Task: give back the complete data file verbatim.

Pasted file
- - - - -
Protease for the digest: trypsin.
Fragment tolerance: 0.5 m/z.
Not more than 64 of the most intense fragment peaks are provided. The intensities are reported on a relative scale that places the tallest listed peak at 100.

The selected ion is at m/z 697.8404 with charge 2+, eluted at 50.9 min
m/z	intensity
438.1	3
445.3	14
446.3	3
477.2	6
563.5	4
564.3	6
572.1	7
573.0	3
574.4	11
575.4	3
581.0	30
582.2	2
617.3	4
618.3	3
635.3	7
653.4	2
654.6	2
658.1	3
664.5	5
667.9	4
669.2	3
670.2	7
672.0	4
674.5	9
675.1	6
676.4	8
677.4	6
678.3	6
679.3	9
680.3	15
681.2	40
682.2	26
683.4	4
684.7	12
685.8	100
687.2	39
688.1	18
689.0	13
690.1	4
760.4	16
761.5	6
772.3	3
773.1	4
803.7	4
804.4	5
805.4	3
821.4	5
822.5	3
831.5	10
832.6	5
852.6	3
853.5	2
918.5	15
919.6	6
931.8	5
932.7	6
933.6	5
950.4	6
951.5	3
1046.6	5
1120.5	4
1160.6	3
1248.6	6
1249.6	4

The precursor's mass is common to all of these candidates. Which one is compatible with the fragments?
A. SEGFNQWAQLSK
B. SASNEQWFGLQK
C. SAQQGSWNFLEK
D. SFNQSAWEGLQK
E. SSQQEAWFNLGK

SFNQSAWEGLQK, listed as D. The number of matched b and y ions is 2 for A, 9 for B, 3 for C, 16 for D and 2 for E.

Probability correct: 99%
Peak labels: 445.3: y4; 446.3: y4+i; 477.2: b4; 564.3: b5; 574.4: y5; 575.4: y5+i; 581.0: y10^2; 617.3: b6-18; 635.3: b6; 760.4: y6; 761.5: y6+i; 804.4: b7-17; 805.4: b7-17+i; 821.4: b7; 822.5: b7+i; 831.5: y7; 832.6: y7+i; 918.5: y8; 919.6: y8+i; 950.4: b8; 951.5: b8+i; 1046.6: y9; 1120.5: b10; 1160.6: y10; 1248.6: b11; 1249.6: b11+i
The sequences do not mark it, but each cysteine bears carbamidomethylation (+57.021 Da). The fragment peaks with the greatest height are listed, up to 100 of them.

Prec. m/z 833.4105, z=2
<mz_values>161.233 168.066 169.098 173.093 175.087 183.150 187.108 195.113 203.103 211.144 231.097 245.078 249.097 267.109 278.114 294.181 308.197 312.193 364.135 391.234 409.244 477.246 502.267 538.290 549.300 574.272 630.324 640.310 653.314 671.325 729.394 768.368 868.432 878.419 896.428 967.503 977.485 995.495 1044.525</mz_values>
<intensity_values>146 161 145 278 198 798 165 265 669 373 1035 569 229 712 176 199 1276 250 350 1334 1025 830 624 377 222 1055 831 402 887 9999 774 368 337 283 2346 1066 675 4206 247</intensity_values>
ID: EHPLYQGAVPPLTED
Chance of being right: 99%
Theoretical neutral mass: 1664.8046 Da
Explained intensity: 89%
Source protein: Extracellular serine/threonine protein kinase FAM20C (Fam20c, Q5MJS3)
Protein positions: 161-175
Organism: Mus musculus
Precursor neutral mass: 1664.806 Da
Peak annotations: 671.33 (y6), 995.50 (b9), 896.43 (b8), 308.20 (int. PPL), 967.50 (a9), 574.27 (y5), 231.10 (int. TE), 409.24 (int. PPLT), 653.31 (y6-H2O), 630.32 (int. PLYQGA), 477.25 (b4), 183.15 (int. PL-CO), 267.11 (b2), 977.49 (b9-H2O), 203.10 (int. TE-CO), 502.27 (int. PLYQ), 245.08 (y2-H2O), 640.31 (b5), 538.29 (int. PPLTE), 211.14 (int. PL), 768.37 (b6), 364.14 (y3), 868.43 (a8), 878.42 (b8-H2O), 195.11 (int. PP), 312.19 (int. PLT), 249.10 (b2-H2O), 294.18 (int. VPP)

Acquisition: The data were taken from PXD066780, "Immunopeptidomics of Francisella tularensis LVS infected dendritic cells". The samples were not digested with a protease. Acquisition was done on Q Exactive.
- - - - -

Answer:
Protease for the digest: trypsin.
Fragment tolerance: 0.5 m/z.
Not more than 64 of the most intense fragment peaks are provided. The intensities are reported on a relative scale that places the tallest listed peak at 100.

The selected ion is at m/z 697.8404 with charge 2+, eluted at 50.9 min
m/z	intensity
438.1	3
445.3	14
446.3	3
477.2	6
563.5	4
564.3	6
572.1	7
573.0	3
574.4	11
575.4	3
581.0	30
582.2	2
617.3	4
618.3	3
635.3	7
653.4	2
654.6	2
658.1	3
664.5	5
667.9	4
669.2	3
670.2	7
672.0	4
674.5	9
675.1	6
676.4	8
677.4	6
678.3	6
679.3	9
680.3	15
681.2	40
682.2	26
683.4	4
684.7	12
685.8	100
687.2	39
688.1	18
689.0	13
690.1	4
760.4	16
761.5	6
772.3	3
773.1	4
803.7	4
804.4	5
805.4	3
821.4	5
822.5	3
831.5	10
832.6	5
852.6	3
853.5	2
918.5	15
919.6	6
931.8	5
932.7	6
933.6	5
950.4	6
951.5	3
1046.6	5
1120.5	4
1160.6	3
1248.6	6
1249.6	4

The precursor's mass is common to all of these candidates. Which one is compatible with the fragments?
A. SEGFNQWAQLSK
B. SASNEQWFGLQK
C. SAQQGSWNFLEK
D. SFNQSAWEGLQK
E. SSQQEAWFNLGK

SFNQSAWEGLQK, listed as D. The number of matched b and y ions is 2 for A, 9 for B, 3 for C, 16 for D and 2 for E.

Probability correct: 99%
Peak labels: 445.3: y4; 446.3: y4+i; 477.2: b4; 564.3: b5; 574.4: y5; 575.4: y5+i; 581.0: y10^2; 617.3: b6-18; 635.3: b6; 760.4: y6; 761.5: y6+i; 804.4: b7-17; 805.4: b7-17+i; 821.4: b7; 822.5: b7+i; 831.5: y7; 832.6: y7+i; 918.5: y8; 919.6: y8+i; 950.4: b8; 951.5: b8+i; 1046.6: y9; 1120.5: b10; 1160.6: y10; 1248.6: b11; 1249.6: b11+i
The sequences do not mark it, but each cysteine bears carbamidomethylation (+57.021 Da). The fragment peaks with the greatest height are listed, up to 100 of them.

Prec. m/z 833.4105, z=2
<mz_values>161.233 168.066 169.098 173.093 175.087 183.150 187.108 195.113 203.103 211.144 231.097 245.078 249.097 267.109 278.114 294.181 308.197 312.193 364.135 391.234 409.244 477.246 502.267 538.290 549.300 574.272 630.324 640.310 653.314 671.325 729.394 768.368 868.432 878.419 896.428 967.503 977.485 995.495 1044.525</mz_values>
<intensity_values>146 161 145 278 198 798 165 265 669 373 1035 569 229 712 176 199 1276 250 350 1334 1025 830 624 377 222 1055 831 402 887 9999 774 368 337 283 2346 1066 675 4206 247</intensity_values>
ID: EHPLYQGAVPPLTED
Chance of being right: 99%
Theoretical neutral mass: 1664.8046 Da
Explained intensity: 89%
Source protein: Extracellular serine/threonine protein kinase FAM20C (Fam20c, Q5MJS3)
Protein positions: 161-175
Organism: Mus musculus
Precursor neutral mass: 1664.806 Da
Peak annotations: 671.33 (y6), 995.50 (b9), 896.43 (b8), 308.20 (int. PPL), 967.50 (a9), 574.27 (y5), 231.10 (int. TE), 409.24 (int. PPLT), 653.31 (y6-H2O), 630.32 (int. PLYQGA), 477.25 (b4), 183.15 (int. PL-CO), 267.11 (b2), 977.49 (b9-H2O), 203.10 (int. TE-CO), 502.27 (int. PLYQ), 245.08 (y2-H2O), 640.31 (b5), 538.29 (int. PPLTE), 211.14 (int. PL), 768.37 (b6), 364.14 (y3), 868.43 (a8), 878.42 (b8-H2O), 195.11 (int. PP), 312.19 (int. PLT), 249.10 (b2-H2O), 294.18 (int. VPP)

Acquisition: The data were taken from PXD066780, "Immunopeptidomics of Francisella tularensis LVS infected dendritic cells". The samples were not digested with a protease. Acquisition was done on Q Exactive.